Finance Industry unites on International Women’s Day to support female entrepreneurs

Employment & Skills | Events | Financial Services | South East

Some of the world’s biggest banks and financial institutions have come together to support female entrepreneurs and improve women’s wealth.

Barclays, HSBC, J.P Morgan, Investec, Brewin Dolphin and Julius Baer have all put their weight behind The WealthiHer Network.

Launching on the day the Treasury publishes its Rose Report into the barriers facing women who want to start their own business The WealthiHer Network will carry out the biggest ever study into women’s wealth in Britain to highlight men and women’s unique needs and differences.

The report will be published in April with a series of recommendations to industry and government.

The network will drive change within their organisations and share best practice to support female entrepreneurs, as well as divorcees and those who inherit wealth, ultimately improving and increasing women’s wealth.

New research commissioned by The WealthiHer Network carried out by consultancy Kantar shows women (20%) are almost half as likely as men (38%) to take risks to maximize financial returns.

The survey of 2,542 British adults also found that women aged between 18 and 34 (32%) are almost twice as likely to have no savings or investments than men in the same age group (18%).

Despite predictions that by 2025 over 60% of the UK’s wealth will be held by women, the financial industries remain dominated by men.

Founding partners include Barclays Private Bank, Brewin Dolphin, HSBC Private Bank, Investec Private Bank, J.P. Morgan, Brown Advisory, C5 Capital, Chubb, Close Brothers, and Julius Baer.

The WealthiHer Network Co-Founder and entrepreneur Tamara Gillan said: “Women see the opportunities wealth creates for independence, the people they care about, the next generation, and for the benefit of everyone.

“We are delighted to be launching The WealthiHer Network, a group of change-agents from the world of finance who have come together for the first time to champion female investors, entrepreneurs and clients.”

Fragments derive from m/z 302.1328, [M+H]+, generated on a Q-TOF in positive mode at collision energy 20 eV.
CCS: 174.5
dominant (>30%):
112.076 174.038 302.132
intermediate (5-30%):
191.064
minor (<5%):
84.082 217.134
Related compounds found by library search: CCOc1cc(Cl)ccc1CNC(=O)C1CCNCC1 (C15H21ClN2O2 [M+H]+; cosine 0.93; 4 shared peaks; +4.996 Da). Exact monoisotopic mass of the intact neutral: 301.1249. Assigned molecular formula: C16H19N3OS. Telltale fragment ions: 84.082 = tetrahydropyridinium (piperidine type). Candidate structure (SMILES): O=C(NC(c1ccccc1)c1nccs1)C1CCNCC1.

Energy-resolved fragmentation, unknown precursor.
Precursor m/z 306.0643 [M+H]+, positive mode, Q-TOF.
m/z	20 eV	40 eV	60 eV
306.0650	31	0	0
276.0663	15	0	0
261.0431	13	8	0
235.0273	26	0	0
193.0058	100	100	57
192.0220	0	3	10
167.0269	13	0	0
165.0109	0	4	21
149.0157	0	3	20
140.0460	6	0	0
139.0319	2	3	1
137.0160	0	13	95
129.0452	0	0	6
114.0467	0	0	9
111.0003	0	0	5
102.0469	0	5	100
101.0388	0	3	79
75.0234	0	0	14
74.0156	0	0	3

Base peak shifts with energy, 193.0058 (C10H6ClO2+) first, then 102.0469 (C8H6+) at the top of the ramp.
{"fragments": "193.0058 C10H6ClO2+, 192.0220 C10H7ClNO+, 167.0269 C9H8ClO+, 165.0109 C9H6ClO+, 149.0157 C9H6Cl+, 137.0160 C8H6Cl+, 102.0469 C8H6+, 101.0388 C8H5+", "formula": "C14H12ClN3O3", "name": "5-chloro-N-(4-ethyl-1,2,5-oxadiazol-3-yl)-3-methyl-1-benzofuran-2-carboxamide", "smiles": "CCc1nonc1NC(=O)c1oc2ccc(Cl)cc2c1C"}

The WealthiHer Co-Founder and former J.P Morgan Head of Female Client Strategy Lauren von Stackelberg said: “I’ve worked with countess female entrepreneurs who have told me time and time again that the banks just aren’t catered for them.

“I was tired of hearing them ask “why am I the only woman in the room?”– so we’ve decided to change.

“That’s why we’ve set up The WealthiHer Network – to champion female entrepreneurs and clients, so they are in THE club – not just the girls club.”

Annabel Bosman, Head of Relationship Management, Julius Baer, “In the UK, a large proportion of our client base is female and in our experience, we find that women generally have less trust of the financial sector and do not feel it always relates to and interprets their needs in the same way as male clients.

“As a consequence, they rely more heavily on their social networks for referrals when seeking legal and financial advice, with ‘trust’ playing a major factor in the decision-making process.

“This is why we’re proud to support WealthiHer in its mission to inspire women to help them protect and grow their wealth.”

Emily Cvijan, private banker, Investec Private Bank said: “The launch of the WealthiHer Network is an important milestone, this kind of collaboration across the industry is what is going to truly shift the dial when it comes to servicing female clients.”

Karen Frank, CEO, Private Bank & Overseas Services, Barclays said: “Female preferences around growing, protecting and managing their wealth can vary considerably from their male counterparts.

“Therefore it’s fundamental we understand all our clients’ motivations to ensure our solutions are tailored and relevant.”

Entrepreneur Lara Morgan, who sold the company she founded Pacific Direct for £20m in 2008, said both women and banks need to be working together.

She said: “This is a two-way street. Financial institutions need to understand that women and men learn in a different way. Women often want to spend longer considering options for instance. The banks need to take more time to make sure women are clear of all the options but at the same time women have to make sure they educate themselves.”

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